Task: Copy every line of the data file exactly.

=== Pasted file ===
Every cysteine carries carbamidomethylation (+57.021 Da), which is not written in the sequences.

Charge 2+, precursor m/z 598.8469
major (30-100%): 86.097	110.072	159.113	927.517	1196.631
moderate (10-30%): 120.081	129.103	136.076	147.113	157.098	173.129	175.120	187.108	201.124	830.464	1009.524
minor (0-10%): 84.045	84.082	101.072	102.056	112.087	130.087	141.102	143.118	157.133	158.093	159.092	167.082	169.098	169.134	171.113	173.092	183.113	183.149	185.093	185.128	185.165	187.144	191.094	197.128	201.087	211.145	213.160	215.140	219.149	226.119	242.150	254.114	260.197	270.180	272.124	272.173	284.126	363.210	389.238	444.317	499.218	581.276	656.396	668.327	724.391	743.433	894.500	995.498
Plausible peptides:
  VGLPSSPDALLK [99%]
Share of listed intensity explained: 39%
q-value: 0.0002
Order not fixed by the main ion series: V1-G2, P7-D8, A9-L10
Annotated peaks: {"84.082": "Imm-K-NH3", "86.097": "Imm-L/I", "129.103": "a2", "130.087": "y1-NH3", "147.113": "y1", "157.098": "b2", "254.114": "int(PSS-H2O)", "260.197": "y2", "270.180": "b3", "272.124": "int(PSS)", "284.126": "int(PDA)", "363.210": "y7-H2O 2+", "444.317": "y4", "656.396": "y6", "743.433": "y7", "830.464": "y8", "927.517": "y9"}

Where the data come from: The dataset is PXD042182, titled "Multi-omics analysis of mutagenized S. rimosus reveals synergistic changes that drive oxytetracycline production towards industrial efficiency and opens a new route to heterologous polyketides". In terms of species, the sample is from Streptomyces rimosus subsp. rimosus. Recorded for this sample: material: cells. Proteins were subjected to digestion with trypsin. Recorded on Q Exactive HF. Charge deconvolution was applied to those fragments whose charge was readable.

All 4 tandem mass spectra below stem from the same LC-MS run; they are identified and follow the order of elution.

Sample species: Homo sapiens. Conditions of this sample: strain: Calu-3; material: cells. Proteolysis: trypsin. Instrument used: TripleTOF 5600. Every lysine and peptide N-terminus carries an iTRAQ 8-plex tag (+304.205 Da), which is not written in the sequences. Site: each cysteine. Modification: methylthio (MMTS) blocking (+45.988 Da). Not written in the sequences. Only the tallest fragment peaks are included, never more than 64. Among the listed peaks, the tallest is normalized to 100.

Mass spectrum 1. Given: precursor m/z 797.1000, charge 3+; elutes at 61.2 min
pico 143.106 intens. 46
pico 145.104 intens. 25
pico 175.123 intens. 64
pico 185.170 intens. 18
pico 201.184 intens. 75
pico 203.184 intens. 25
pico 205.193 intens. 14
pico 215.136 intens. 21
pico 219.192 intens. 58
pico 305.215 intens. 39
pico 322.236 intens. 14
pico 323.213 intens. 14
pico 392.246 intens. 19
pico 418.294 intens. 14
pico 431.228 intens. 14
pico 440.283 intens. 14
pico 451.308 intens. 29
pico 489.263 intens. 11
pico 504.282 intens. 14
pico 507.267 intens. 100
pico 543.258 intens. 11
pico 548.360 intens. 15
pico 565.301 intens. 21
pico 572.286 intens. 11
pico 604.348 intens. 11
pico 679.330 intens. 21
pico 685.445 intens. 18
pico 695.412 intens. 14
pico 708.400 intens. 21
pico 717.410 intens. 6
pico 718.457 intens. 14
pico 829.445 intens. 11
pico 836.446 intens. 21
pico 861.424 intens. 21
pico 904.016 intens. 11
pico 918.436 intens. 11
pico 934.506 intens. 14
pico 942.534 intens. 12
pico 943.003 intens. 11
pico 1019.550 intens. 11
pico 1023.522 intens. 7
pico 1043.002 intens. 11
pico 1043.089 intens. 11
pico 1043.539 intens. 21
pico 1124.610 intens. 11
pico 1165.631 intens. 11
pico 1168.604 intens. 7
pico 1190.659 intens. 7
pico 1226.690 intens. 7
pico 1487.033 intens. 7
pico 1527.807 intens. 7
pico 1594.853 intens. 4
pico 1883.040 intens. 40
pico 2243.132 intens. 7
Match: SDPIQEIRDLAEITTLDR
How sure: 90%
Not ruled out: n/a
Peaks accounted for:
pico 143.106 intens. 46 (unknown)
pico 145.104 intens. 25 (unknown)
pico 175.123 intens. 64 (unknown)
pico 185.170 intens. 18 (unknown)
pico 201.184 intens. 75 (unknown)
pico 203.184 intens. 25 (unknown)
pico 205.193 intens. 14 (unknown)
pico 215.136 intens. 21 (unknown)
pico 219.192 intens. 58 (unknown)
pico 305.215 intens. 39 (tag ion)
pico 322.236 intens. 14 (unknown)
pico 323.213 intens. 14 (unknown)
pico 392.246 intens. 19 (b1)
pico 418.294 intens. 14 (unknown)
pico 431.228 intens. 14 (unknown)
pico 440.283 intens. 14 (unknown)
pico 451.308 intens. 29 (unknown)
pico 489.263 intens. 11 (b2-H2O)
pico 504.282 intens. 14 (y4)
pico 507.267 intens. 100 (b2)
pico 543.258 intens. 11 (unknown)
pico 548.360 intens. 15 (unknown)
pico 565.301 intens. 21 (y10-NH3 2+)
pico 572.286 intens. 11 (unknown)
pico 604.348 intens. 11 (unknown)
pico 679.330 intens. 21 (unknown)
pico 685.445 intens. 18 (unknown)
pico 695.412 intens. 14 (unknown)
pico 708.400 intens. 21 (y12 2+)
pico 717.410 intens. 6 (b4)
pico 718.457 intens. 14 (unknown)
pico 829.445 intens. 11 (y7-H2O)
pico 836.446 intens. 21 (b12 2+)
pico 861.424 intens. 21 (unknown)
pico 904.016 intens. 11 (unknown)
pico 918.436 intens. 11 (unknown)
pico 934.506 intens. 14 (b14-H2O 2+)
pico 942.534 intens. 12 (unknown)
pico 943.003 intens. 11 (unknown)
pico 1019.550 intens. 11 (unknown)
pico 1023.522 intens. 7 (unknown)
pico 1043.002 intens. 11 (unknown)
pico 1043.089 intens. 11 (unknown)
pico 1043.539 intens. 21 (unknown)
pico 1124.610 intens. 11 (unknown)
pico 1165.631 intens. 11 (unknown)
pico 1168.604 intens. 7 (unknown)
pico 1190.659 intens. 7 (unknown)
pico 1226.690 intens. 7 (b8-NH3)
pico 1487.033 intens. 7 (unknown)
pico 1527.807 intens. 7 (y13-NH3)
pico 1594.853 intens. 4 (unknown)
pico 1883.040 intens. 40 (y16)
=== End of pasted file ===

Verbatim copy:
Every cysteine carries carbamidomethylation (+57.021 Da), which is not written in the sequences.

Charge 2+, precursor m/z 598.8469
major (30-100%): 86.097	110.072	159.113	927.517	1196.631
moderate (10-30%): 120.081	129.103	136.076	147.113	157.098	173.129	175.120	187.108	201.124	830.464	1009.524
minor (0-10%): 84.045	84.082	101.072	102.056	112.087	130.087	141.102	143.118	157.133	158.093	159.092	167.082	169.098	169.134	171.113	173.092	183.113	183.149	185.093	185.128	185.165	187.144	191.094	197.128	201.087	211.145	213.160	215.140	219.149	226.119	242.150	254.114	260.197	270.180	272.124	272.173	284.126	363.210	389.238	444.317	499.218	581.276	656.396	668.327	724.391	743.433	894.500	995.498
Plausible peptides:
  VGLPSSPDALLK [99%]
Share of listed intensity explained: 39%
q-value: 0.0002
Order not fixed by the main ion series: V1-G2, P7-D8, A9-L10
Annotated peaks: {"84.082": "Imm-K-NH3", "86.097": "Imm-L/I", "129.103": "a2", "130.087": "y1-NH3", "147.113": "y1", "157.098": "b2", "254.114": "int(PSS-H2O)", "260.197": "y2", "270.180": "b3", "272.124": "int(PSS)", "284.126": "int(PDA)", "363.210": "y7-H2O 2+", "444.317": "y4", "656.396": "y6", "743.433": "y7", "830.464": "y8", "927.517": "y9"}

Where the data come from: The dataset is PXD042182, titled "Multi-omics analysis of mutagenized S. rimosus reveals synergistic changes that drive oxytetracycline production towards industrial efficiency and opens a new route to heterologous polyketides". In terms of species, the sample is from Streptomyces rimosus subsp. rimosus. Recorded for this sample: material: cells. Proteins were subjected to digestion with trypsin. Recorded on Q Exactive HF. Charge deconvolution was applied to those fragments whose charge was readable.

All 4 tandem mass spectra below stem from the same LC-MS run; they are identified and follow the order of elution.

Sample species: Homo sapiens. Conditions of this sample: strain: Calu-3; material: cells. Proteolysis: trypsin. Instrument used: TripleTOF 5600. Every lysine and peptide N-terminus carries an iTRAQ 8-plex tag (+304.205 Da), which is not written in the sequences. Site: each cysteine. Modification: methylthio (MMTS) blocking (+45.988 Da). Not written in the sequences. Only the tallest fragment peaks are included, never more than 64. Among the listed peaks, the tallest is normalized to 100.

Mass spectrum 1. Given: precursor m/z 797.1000, charge 3+; elutes at 61.2 min
pico 143.106 intens. 46
pico 145.104 intens. 25
pico 175.123 intens. 64
pico 185.170 intens. 18
pico 201.184 intens. 75
pico 203.184 intens. 25
pico 205.193 intens. 14
pico 215.136 intens. 21
pico 219.192 intens. 58
pico 305.215 intens. 39
pico 322.236 intens. 14
pico 323.213 intens. 14
pico 392.246 intens. 19
pico 418.294 intens. 14
pico 431.228 intens. 14
pico 440.283 intens. 14
pico 451.308 intens. 29
pico 489.263 intens. 11
pico 504.282 intens. 14
pico 507.267 intens. 100
pico 543.258 intens. 11
pico 548.360 intens. 15
pico 565.301 intens. 21
pico 572.286 intens. 11
pico 604.348 intens. 11
pico 679.330 intens. 21
pico 685.445 intens. 18
pico 695.412 intens. 14
pico 708.400 intens. 21
pico 717.410 intens. 6
pico 718.457 intens. 14
pico 829.445 intens. 11
pico 836.446 intens. 21
pico 861.424 intens. 21
pico 904.016 intens. 11
pico 918.436 intens. 11
pico 934.506 intens. 14
pico 942.534 intens. 12
pico 943.003 intens. 11
pico 1019.550 intens. 11
pico 1023.522 intens. 7
pico 1043.002 intens. 11
pico 1043.089 intens. 11
pico 1043.539 intens. 21
pico 1124.610 intens. 11
pico 1165.631 intens. 11
pico 1168.604 intens. 7
pico 1190.659 intens. 7
pico 1226.690 intens. 7
pico 1487.033 intens. 7
pico 1527.807 intens. 7
pico 1594.853 intens. 4
pico 1883.040 intens. 40
pico 2243.132 intens. 7
Match: SDPIQEIRDLAEITTLDR
How sure: 90%
Not ruled out: n/a
Peaks accounted for:
pico 143.106 intens. 46 (unknown)
pico 145.104 intens. 25 (unknown)
pico 175.123 intens. 64 (unknown)
pico 185.170 intens. 18 (unknown)
pico 201.184 intens. 75 (unknown)
pico 203.184 intens. 25 (unknown)
pico 205.193 intens. 14 (unknown)
pico 215.136 intens. 21 (unknown)
pico 219.192 intens. 58 (unknown)
pico 305.215 intens. 39 (tag ion)
pico 322.236 intens. 14 (unknown)
pico 323.213 intens. 14 (unknown)
pico 392.246 intens. 19 (b1)
pico 418.294 intens. 14 (unknown)
pico 431.228 intens. 14 (unknown)
pico 440.283 intens. 14 (unknown)
pico 451.308 intens. 29 (unknown)
pico 489.263 intens. 11 (b2-H2O)
pico 504.282 intens. 14 (y4)
pico 507.267 intens. 100 (b2)
pico 543.258 intens. 11 (unknown)
pico 548.360 intens. 15 (unknown)
pico 565.301 intens. 21 (y10-NH3 2+)
pico 572.286 intens. 11 (unknown)
pico 604.348 intens. 11 (unknown)
pico 679.330 intens. 21 (unknown)
pico 685.445 intens. 18 (unknown)
pico 695.412 intens. 14 (unknown)
pico 708.400 intens. 21 (y12 2+)
pico 717.410 intens. 6 (b4)
pico 718.457 intens. 14 (unknown)
pico 829.445 intens. 11 (y7-H2O)
pico 836.446 intens. 21 (b12 2+)
pico 861.424 intens. 21 (unknown)
pico 904.016 intens. 11 (unknown)
pico 918.436 intens. 11 (unknown)
pico 934.506 intens. 14 (b14-H2O 2+)
pico 942.534 intens. 12 (unknown)
pico 943.003 intens. 11 (unknown)
pico 1019.550 intens. 11 (unknown)
pico 1023.522 intens. 7 (unknown)
pico 1043.002 intens. 11 (unknown)
pico 1043.089 intens. 11 (unknown)
pico 1043.539 intens. 21 (unknown)
pico 1124.610 intens. 11 (unknown)
pico 1165.631 intens. 11 (unknown)
pico 1168.604 intens. 7 (unknown)
pico 1190.659 intens. 7 (unknown)
pico 1226.690 intens. 7 (b8-NH3)
pico 1487.033 intens. 7 (unknown)
pico 1527.807 intens. 7 (y13-NH3)
pico 1594.853 intens. 4 (unknown)
pico 1883.040 intens. 40 (y16)